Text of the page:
Family Advocacy Program promotes domestic violence awareness

  • Published
  • By Capt. Wade Wheeler
  • 17th Medical Operations Squadron
October is Domestic Violence Awareness month. It is estimated one in every four women are victims of domestic violence, which includes emotional abuse and neglect.

Domestic violence can affect all groups of people regardless of gender, age, race or sexual orientation. The military community's greatest strengths in preventing domestic violence are its personnel.

This October, please join the Goodfellow Family Advocacy Program in bringing awareness to domestic violence and the ill effects caused by domestic violence to all in our military community.

Domestic violence is more than physical abuse. Emotional abuse and neglect are very serious and are also considered domestic violence. Abusive actions used by a person in a relationship to control another person in that relationship including name calling, threats of physical harm, withholding emotional support, and controlling access to finances, family or friends, are examples of emotional abuse.

Another form of domestic abuse is neglect which most often occurs when a child, elderly person, or disabled person is purposely denied essential care by their caregiver. Examples of neglect include lack of supervision for minor children and failure to meet the medical needs of the elderly or persons with disabilities.

Victims of these types of domestic violence are often unaware or afraid to report the abuse because of fear or a perceived lack of resources. If you have experienced or know someone who is experiencing abuse please report the abuse to your leadership, the Family Advocacy Program, or a Chaplain.

Domestic violence occurs within our military community and every type of relationship. It is very important to remember that ANYONE CAN BE A VICTIM. Although men can be victims, most victims are women and children, and the violence that occurs is most often perpetrated by a man.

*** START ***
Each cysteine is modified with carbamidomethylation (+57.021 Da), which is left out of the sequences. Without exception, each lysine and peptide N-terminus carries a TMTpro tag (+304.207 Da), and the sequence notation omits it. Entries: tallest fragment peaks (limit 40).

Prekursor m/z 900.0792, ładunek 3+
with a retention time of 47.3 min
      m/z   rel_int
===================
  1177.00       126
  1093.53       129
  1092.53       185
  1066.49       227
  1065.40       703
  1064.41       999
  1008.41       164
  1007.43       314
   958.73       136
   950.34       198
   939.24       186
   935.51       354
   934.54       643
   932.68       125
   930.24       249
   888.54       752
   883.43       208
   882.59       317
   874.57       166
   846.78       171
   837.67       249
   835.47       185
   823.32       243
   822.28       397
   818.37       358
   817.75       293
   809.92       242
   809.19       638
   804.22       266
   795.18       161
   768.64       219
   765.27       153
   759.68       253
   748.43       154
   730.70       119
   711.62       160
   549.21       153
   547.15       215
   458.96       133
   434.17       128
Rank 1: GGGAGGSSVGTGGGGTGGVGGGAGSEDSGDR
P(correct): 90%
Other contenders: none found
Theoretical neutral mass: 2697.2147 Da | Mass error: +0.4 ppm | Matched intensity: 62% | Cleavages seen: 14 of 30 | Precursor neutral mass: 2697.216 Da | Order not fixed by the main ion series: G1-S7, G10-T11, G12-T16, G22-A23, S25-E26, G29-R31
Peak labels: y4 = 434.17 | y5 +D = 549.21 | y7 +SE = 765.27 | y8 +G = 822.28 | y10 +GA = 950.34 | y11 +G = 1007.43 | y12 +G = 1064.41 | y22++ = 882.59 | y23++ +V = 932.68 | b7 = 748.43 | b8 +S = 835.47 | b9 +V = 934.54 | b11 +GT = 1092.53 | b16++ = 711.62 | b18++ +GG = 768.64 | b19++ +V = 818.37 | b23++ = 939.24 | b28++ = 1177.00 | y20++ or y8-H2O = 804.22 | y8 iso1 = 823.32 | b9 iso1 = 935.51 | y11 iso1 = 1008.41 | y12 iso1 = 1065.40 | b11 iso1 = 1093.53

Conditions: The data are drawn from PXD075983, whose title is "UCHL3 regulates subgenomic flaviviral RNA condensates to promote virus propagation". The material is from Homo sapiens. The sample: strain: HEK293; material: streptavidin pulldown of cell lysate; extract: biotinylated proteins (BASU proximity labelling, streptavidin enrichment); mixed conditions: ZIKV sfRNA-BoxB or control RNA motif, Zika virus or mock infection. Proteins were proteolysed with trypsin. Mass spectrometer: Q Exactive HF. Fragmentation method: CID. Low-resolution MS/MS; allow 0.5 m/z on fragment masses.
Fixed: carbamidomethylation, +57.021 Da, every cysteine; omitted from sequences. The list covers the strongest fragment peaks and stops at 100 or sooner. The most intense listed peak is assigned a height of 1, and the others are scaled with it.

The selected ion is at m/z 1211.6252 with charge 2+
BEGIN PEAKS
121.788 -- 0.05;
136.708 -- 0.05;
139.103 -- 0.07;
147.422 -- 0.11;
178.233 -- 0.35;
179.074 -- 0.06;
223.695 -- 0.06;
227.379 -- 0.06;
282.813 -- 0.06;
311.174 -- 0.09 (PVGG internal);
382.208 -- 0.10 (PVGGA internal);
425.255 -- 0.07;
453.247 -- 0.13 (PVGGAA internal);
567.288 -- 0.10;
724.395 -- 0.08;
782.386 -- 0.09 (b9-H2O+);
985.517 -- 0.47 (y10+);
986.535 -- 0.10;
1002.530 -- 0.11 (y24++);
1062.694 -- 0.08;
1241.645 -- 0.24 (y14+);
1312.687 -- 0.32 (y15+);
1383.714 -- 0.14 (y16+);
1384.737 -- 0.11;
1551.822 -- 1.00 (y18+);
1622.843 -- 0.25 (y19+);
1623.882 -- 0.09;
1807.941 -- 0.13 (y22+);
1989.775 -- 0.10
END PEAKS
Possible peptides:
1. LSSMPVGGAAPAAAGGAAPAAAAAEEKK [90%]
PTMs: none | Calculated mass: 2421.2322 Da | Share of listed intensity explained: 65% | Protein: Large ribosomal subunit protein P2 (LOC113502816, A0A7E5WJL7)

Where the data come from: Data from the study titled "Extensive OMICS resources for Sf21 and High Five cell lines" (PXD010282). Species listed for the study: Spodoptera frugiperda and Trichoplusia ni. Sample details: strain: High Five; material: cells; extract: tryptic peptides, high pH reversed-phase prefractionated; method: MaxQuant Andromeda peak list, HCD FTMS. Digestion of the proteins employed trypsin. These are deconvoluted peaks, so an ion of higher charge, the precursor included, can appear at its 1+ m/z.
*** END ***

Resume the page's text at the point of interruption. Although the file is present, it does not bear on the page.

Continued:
In order to stop the violence and affect a permanent change in our community, men should acknowledge their role as the likely offender in these crimes against loved ones and pledge oaths of protection to the women and children that are so often the victims of these senseless crimes. Domestic violence destroys lives, families, and careers.
Domestic violence is a readiness issue; it degrades unit cohesion, destroys lives of our military members, and has very negative impacts on mission capabilities. Keeping this in mind, it should come as no surprise that domestic violence is intolerable in the U.S. Armed Forces. It is our mission within the Air Force Family Advocacy Program to prevent or treat all suspected instances of domestic abuse within our military family.

The Family Advocacy office provides prevention services such as anger management, couples communication classes, parenting strategies, and new parent support. Our programs are designed with you in mind, and are geared towards the unique circumstances our military community experiences. We work with all active duty members, their spouses, children, and intimate partners.

During the month of October the Family Advocacy Program will partner with other base helping agencies to bring awareness to domestic violence. The Family Advocacy Program team will set up an information table at the Base Exchange on select dates throughout the month, post weekly domestic violence statistics on the 17th Medical Group Facebook page, and bring prevention to each squadron. Take time to reflect on the importance of domestic violence awareness and join the Family Advocacy Program in any or all of these activities.

For more information on the Family Advocacy Program call 325-654-3122.